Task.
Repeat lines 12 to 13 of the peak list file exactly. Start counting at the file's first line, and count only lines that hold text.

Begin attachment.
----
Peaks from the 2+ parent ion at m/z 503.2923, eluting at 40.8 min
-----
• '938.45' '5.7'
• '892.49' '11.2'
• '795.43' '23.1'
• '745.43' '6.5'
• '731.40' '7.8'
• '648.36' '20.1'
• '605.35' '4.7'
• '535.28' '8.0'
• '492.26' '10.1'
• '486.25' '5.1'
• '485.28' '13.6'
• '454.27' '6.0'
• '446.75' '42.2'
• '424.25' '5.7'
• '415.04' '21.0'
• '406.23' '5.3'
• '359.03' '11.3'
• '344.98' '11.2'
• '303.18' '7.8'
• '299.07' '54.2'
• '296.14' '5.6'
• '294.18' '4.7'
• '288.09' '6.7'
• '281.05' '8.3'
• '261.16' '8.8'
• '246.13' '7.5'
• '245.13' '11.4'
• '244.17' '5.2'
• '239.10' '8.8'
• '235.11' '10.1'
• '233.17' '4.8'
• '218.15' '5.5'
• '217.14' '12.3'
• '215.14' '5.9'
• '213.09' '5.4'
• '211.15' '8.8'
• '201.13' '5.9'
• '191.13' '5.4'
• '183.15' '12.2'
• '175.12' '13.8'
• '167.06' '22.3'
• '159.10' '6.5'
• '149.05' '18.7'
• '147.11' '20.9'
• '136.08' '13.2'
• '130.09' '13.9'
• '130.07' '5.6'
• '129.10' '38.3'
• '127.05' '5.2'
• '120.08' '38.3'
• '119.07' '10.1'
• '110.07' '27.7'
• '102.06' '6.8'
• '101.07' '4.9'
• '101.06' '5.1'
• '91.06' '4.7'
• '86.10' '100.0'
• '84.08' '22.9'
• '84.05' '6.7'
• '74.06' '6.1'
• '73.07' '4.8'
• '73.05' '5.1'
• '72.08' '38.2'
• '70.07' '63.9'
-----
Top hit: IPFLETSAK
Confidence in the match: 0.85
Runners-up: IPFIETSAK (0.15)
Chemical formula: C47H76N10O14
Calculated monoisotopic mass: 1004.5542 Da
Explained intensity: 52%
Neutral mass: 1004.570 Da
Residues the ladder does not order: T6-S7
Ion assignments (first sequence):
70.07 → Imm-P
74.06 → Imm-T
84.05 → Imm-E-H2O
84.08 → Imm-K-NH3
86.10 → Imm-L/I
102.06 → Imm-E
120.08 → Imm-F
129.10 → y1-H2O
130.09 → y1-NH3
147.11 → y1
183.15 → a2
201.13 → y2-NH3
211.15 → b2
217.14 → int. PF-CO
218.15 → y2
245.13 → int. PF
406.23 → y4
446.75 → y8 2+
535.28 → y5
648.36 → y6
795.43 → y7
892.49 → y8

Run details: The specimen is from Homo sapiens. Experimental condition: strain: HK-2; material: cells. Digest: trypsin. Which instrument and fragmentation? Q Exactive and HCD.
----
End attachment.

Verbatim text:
• '486.25' '5.1'
• '485.28' '13.6'